The yellow cell F1 is our first ALS. The 1 and 3 in F1 can see F4 which is part of the brown 3-cell ALS. 1 and 3 are common to both ALS but only 1 is restricted common because all the cells in both ALSs can see each other. 3 can't be restricted because the 3 in E4 cannot see the 3 in F1.

The XZ rules says we can use that 3 to look for other 3s that share units with both ALSs. The sole 3 on F5 can see F1 (row) and the 3s in E4 and F4 (because of the box). That 3 can be removed.

The XZ rules says we can use that 3 to look for other 3s that share units with both ALSs. The sole 3 on F5 can see F1 (row) and the 3s in E4 and F4 (because of the box). That 3 can be removed.

Both these next examples come from the same puzzle and almost follow on from each other. The definition of example 3 is

Rule 1: [J5] and {D5|D6|E4|E6|F6}, 5 is restricted common, other common candidate 7 can be removed from F5

We have an enormous 5-cell ALS in brown with 5 as the restricted common. You can see that 5 occurs only in D5 and aligns with the yellow ALS J5. Its pretty hard to pick out a 5-cell ALS but if you add the numbers available in the brown cells you can see there are 6 possibilities. 7 is shared by both ALSs and is not restricted so it can be removed.

Rule 1: [J5] and {D5|D6|E4|E6|F6}, 5 is restricted common, other common candidate 7 can be removed from F5

We have an enormous 5-cell ALS in brown with 5 as the restricted common. You can see that 5 occurs only in D5 and aligns with the yellow ALS J5. Its pretty hard to pick out a 5-cell ALS but if you add the numbers available in the brown cells you can see there are 6 possibilities. 7 is shared by both ALSs and is not restricted so it can be removed.

Still on number 7 the next step is another ALS combination, this time a 2-cell and a 4-cell. The {1,2,7} in the top yellow ALS is matched with a set of {1,2,6,7,8} in row G. 1 is linked by A2 and G2 so it is restricted common. The only interesting cell that is not part of any ALS and contains common candidates is G7. Apart from 5 it contains 2 and 7. The 7 can see the 7 in A7 and all the 7s in the brown ALS. It can be removed. 2 looks like it could be eliminated but there is a 2 in A2 which it cannot directly see. To be eliminated the X must see all the candidates X in both ALSs, which is not the case with 2.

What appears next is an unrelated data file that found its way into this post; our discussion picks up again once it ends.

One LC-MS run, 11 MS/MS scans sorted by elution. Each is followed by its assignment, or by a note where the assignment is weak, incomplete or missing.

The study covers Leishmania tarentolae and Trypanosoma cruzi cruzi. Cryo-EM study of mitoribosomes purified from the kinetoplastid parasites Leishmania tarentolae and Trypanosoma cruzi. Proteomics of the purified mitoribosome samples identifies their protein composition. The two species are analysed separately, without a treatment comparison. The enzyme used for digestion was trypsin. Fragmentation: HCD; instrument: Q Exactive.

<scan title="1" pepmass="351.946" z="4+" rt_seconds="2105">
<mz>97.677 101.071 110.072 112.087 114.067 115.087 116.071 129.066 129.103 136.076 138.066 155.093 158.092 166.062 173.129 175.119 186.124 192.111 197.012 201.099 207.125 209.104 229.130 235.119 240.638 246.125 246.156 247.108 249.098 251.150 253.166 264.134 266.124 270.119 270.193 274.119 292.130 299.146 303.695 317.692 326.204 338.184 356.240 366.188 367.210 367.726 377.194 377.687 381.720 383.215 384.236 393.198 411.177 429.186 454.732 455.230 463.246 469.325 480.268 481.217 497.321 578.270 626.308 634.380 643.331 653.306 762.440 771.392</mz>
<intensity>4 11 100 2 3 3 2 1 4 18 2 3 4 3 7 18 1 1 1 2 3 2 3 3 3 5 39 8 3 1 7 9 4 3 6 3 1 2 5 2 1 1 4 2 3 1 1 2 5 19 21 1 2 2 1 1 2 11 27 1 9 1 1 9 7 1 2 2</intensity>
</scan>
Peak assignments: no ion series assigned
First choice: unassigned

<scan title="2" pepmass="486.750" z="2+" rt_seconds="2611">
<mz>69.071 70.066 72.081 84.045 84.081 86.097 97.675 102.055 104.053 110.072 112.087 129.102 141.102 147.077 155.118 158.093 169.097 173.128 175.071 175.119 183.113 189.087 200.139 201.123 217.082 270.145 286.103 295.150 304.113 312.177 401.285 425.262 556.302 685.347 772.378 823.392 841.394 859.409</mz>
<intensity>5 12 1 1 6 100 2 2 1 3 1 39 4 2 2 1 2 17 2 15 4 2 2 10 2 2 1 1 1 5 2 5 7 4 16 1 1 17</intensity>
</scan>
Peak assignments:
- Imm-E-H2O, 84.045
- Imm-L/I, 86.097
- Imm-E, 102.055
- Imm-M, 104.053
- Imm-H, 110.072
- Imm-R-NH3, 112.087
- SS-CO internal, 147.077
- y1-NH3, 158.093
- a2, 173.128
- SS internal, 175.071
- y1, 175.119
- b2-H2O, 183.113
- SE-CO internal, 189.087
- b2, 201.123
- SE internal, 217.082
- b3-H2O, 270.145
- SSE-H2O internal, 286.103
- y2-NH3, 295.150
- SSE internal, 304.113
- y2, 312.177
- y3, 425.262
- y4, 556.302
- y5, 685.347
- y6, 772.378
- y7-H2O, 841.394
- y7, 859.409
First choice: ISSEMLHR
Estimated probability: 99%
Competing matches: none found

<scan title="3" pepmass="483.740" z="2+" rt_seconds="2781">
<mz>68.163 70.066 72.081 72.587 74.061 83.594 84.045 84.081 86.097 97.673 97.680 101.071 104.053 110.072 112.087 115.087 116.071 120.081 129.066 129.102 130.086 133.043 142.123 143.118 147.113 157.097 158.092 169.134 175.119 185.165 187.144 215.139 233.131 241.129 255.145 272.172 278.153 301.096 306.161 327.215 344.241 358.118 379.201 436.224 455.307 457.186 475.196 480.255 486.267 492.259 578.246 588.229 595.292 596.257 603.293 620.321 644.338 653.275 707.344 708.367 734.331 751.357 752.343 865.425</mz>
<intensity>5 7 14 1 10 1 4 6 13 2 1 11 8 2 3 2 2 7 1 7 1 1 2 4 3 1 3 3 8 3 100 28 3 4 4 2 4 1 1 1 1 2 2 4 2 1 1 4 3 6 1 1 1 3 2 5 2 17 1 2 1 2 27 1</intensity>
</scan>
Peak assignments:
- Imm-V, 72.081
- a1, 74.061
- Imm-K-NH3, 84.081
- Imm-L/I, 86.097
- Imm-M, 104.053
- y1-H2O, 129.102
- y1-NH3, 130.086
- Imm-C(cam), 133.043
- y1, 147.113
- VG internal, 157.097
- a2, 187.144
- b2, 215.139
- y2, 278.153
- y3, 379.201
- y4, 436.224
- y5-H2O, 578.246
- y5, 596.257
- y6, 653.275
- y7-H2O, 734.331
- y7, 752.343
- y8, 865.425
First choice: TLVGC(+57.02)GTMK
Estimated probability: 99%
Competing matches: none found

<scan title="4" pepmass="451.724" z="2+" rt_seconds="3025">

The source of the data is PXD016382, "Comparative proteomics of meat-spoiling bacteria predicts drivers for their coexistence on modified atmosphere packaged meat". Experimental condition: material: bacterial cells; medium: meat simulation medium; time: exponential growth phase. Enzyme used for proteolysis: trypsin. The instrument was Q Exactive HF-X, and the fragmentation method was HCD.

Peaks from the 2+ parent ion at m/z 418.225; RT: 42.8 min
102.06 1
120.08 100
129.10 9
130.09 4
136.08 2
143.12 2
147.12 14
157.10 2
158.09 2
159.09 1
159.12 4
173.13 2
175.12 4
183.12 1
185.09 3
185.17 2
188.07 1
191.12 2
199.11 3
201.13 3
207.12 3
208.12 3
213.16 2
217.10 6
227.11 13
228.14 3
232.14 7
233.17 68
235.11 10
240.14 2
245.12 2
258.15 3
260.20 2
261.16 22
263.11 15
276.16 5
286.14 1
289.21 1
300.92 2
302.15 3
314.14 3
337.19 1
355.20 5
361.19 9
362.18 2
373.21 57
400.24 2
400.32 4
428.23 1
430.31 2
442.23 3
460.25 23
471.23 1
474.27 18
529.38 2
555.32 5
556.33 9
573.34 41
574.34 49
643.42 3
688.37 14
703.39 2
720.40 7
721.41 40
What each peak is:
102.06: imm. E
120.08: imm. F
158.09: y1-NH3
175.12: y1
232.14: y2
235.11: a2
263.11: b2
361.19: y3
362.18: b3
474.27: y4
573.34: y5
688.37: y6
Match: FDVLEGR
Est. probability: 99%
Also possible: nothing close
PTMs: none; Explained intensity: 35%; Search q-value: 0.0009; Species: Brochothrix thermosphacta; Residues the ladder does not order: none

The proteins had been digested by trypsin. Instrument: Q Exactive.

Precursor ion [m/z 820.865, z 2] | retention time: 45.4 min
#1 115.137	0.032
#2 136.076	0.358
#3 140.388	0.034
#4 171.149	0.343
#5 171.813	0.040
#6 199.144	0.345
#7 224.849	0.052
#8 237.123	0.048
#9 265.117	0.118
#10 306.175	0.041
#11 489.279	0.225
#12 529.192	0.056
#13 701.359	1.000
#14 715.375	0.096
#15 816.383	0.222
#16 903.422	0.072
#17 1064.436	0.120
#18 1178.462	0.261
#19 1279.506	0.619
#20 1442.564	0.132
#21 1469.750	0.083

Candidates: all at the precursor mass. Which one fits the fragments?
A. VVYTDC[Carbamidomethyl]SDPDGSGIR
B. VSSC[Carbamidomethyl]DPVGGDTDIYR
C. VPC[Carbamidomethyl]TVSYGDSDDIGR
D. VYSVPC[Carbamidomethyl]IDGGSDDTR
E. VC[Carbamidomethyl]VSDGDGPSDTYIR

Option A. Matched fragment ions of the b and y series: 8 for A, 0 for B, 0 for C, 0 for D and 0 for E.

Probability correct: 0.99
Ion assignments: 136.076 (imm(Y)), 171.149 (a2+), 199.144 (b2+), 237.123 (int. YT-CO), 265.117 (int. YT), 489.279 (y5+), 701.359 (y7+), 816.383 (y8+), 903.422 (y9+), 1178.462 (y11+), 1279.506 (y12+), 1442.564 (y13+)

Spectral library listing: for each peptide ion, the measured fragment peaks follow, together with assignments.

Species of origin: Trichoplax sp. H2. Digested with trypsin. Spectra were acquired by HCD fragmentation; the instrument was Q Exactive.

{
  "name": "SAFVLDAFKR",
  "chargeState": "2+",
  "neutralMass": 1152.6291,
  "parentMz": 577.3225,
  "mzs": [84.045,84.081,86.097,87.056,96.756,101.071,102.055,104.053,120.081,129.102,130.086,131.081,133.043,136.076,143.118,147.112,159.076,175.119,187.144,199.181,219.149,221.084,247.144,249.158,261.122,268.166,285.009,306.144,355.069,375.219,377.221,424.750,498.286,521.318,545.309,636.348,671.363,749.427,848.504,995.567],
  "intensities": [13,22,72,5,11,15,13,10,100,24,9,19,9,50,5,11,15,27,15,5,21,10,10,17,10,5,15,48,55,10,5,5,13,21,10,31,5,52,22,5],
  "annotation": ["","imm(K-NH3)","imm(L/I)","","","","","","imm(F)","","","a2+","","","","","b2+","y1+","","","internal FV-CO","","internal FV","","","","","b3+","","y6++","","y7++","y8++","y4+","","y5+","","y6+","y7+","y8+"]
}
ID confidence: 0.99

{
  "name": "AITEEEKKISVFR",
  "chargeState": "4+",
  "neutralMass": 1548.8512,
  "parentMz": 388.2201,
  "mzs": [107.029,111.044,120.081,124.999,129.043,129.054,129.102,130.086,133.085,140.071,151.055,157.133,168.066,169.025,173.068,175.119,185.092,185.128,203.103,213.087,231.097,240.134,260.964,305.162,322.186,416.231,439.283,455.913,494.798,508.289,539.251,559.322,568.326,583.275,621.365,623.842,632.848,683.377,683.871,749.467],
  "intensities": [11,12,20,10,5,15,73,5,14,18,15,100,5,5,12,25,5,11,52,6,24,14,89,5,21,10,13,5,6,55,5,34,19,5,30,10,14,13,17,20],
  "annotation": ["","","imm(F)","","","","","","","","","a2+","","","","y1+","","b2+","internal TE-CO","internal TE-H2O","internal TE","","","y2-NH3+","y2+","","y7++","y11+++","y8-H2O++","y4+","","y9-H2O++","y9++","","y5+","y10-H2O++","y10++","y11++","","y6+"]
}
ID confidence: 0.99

Rule 1: {A2|A7} and {G2|G5|G6|G9}, 1 is restricted common, other common candidate 7 can be removed from G7

Rule 1: {A2|A7} and {G2|G5|G6|G9}, 1 is restricted common, other common candidate 7 can be removed from G7

Thanks to David Bird (in 2016) for the extension to the ALS-XZ rule that allows other candidates to be eliminated. And to STRMCKR for the example and forum post. Sorry this has taken seven years to document!

When there are two restricted common candidates it will be the case that each one of them will be false in one of the ALSs locking all their other member digits. In practise this means that any candidate in the ALS that is unique to that ALS (and not the other) is a solution somewhere in that ALS set - so other cells that can see all members of the ALS can have that candidate removed.

In STRMCKR's example 2 and 4 are the restricted common candidates. For ALS {D2|D3} candidate 1 is unique to {D2|D3} and 1 does not appear in {B2|B3|B9}. All thoses 1's in box 4 can be removed. 7 and 9 are unique to {B2|B3|B9} so they can be removed from row B.

Rule 1: {D2|D3} and {B2|B3|B9}, 2 is restricted common, other common candidate 4 can be removed from A3

Rule 1: {D2|D3} and {B2|B3|B9}, 2 is restricted common, other common candidate 4 can be removed from E3

Rule 1: {D2|D3} and {B2|B3|B9}, 2 is restricted common, other common candidate 4 can be removed from F3

Rule 1: {D2|D3} and {B2|B3|B9}, 4 is restricted common, other common candidate 2 can be removed from A2

Rule 2: Set (1) is unique to ALS {D2|D3} and must occur in it, therefore 1 can be removed from D1

Rule 2: Set (1) is unique to ALS {D2|D3} and must occur in it, therefore 1 can be removed from D9

Rule 2: Set (1) is unique to ALS {D2|D3} and must occur in it, therefore 1 can be removed from E1

Rule 2: Set (1) is unique to ALS {D2|D3} and must occur in it, therefore 1 can be removed from E3

Rule 2: Set (1) is unique to ALS {D2|D3} and must occur in it, therefore 1 can be removed from F1

Rule 2: Set (1) is unique to ALS {D2|D3} and must occur in it, therefore 1 can be removed from F2

Rule 2: Set (1) is unique to ALS {D2|D3} and must occur in it, therefore 1 can be removed from F3

Rule 2: Set (7/9) is unique to ALS {B2|B3|B9} and must occur in it, therefore 7/9 can be removed from B5

Rule 2: Set (7/9) is unique to ALS {B2|B3|B9} and must occur in it, therefore 9 can be removed from B6